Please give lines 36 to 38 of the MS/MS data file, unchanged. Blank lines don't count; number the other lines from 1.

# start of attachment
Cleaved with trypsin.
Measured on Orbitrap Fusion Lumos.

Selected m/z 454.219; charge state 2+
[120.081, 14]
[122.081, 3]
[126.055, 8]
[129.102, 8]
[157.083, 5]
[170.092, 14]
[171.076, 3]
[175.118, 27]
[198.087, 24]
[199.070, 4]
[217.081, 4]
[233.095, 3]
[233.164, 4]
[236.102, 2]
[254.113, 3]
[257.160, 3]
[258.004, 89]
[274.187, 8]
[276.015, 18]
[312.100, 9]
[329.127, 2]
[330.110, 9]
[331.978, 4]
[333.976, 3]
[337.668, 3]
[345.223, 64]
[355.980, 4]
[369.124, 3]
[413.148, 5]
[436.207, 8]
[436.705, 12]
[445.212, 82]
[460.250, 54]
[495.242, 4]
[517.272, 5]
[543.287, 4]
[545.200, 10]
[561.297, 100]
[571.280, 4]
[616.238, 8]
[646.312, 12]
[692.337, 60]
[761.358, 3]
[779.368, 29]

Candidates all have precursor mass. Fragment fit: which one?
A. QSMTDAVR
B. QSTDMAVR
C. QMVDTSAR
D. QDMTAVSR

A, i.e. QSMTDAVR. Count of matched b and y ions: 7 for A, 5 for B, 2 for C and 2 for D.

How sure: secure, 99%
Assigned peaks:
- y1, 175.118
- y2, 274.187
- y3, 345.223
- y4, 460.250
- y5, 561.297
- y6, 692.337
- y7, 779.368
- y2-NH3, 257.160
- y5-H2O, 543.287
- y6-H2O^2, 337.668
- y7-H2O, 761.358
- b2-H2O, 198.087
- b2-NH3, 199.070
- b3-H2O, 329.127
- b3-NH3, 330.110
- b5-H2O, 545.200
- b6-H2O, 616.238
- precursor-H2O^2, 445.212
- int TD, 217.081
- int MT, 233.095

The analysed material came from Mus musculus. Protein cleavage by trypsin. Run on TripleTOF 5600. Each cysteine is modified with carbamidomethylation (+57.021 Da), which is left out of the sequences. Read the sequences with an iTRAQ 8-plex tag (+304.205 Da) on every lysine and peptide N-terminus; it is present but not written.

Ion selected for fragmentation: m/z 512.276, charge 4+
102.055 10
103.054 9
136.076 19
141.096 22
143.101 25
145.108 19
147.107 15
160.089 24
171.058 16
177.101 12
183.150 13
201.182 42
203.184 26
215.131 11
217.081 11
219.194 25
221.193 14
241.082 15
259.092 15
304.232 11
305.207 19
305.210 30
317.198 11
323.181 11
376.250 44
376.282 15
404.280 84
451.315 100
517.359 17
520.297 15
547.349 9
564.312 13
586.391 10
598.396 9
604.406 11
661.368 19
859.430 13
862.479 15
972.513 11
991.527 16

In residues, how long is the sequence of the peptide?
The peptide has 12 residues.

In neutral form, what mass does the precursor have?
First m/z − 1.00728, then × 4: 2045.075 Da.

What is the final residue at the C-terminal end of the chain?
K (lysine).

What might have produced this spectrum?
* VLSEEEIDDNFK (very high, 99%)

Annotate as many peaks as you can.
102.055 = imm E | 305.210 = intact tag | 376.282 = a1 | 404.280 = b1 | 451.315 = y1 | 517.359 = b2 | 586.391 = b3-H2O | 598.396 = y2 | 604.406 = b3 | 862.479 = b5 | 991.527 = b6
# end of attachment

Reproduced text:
[460.250, 54]
[495.242, 4]
[517.272, 5]